The New Yorker https://www.newyorker.com/magazine/2018 ... ins-burned

Edit: Fixed typo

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Re: Non-breaking Fire: Updates, Related Articles

#239

Post by arock » Tue Nov 20, 2018 1:02 am

From "U.S. Fire Department Profile - 2015" published in 2017 by the National Fire Protection Association. Excludes wildland firefighters.


NPFA abstract.JPG
https://www.nfpa.org/-/media/Files/News ... rofile.pdf

Summary Graphic Fact Sheet: https://www.nfpa.org/-/media/Files/News ... tsheet.pdf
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Re: Non-breaking Fire: Updates, Related Articles

#240

Post by Kendra » Tue Nov 20, 2018 8:56 am

:boxing:

Maddow's 11/20 opener is a nice 5 minute smack down of Trump's CA visit.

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Re: Non-breaking Fire: Updates, Related Articles

#241

Post by arock » Tue Nov 20, 2018 12:08 pm

Let's start the day with beer.
You should go buy Resilience.

You won’t get that kind of advice very often in this space, but this isn’t actually about beer. It’s about Paradise and the deadly wildfire that killed dozens of Californians.

Sierra Nevada, the largest craft brewery in California, has a plan to raise millions of dollars for victims of the fire with its new Resilience IPA. Last week, Sierra Nevada owner Ken Grossman asked every brewery in the country to brew their own batches of Resilience. Even better, Sierra Nevada secured donations of hops and grain, so every penny of every four-pack, six-pack, crowler, growler and draft sale can go to fire victims.

Sierra Nevada got the idea from Russian River, the famed Santa Rosa brewery that came up with a similar plan after last year’s deadly fire in that town.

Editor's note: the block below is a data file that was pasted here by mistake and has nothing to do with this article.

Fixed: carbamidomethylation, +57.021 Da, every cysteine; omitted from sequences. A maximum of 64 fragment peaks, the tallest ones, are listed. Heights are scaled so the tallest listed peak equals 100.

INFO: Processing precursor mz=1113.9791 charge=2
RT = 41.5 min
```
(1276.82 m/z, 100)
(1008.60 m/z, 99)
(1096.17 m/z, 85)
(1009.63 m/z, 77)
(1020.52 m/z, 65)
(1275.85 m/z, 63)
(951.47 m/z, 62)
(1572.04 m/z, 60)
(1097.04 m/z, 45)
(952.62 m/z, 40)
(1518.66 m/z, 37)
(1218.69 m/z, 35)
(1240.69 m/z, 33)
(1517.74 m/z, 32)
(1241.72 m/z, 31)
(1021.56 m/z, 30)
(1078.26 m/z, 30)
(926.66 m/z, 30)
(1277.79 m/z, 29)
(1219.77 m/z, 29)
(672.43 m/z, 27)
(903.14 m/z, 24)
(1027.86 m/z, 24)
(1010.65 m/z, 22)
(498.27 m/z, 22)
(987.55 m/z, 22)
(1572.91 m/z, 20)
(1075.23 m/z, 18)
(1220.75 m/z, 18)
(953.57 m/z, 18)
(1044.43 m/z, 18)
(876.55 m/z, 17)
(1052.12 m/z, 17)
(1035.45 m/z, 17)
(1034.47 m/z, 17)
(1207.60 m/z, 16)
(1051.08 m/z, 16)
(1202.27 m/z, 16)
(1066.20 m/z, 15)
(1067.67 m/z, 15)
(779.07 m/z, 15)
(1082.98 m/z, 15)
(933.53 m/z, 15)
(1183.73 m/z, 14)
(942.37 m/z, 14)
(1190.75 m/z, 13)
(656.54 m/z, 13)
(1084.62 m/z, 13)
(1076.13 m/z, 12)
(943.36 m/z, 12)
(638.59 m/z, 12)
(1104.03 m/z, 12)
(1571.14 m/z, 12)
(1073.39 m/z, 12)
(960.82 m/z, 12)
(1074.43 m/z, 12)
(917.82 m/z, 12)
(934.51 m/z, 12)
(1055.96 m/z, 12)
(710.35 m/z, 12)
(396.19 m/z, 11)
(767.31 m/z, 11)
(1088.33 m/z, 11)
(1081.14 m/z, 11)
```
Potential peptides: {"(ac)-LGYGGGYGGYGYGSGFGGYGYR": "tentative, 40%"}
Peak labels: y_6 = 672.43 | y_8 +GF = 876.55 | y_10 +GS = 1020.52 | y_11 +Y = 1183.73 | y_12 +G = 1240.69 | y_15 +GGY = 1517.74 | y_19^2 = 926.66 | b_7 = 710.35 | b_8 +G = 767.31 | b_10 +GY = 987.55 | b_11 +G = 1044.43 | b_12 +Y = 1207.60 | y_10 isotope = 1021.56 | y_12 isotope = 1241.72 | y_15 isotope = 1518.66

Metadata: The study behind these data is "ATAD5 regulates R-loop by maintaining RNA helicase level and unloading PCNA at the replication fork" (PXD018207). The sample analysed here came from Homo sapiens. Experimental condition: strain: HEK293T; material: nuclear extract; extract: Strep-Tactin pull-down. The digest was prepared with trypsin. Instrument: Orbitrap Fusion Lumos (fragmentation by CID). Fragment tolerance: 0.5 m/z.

Sacrameto Bee Beer column: Local beer makers brew up a fundraiser with Sierra Nevada for fire victims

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Re: Non-breaking Fire: Updates, Related Articles

#242

Post by arock » Tue Nov 20, 2018 12:24 pm



I've been looking at photos similar to this one from a number of fires and wondering why the trees survived as well as they have. In this article, several fire investigators discuss their take on the Camp Fire, how fire often moves through residential areas (embers vs flames), the importance of creating defensible space.
Driving toward Paradise on the afternoon of Nov. 8, Jonathan Pangburn was less worried about the flames burning through the forest than he was about the smoke. Black and thick, it billowed over the road like a dangerous fog, cutting visibility to less than three feet in places.

A member of the incident management team with the California Department of Forestry and Fire Protection, Pangburn knew the signs. Gray smoke meant vegetation. Black smoke meant homes, possibly entire city blocks. The Camp fire was no longer just a wildland fire.

“It was an urban conflagration,” Pangburn said. “It was structure-to-structure-to-structure ignition that carried the fire through this community.”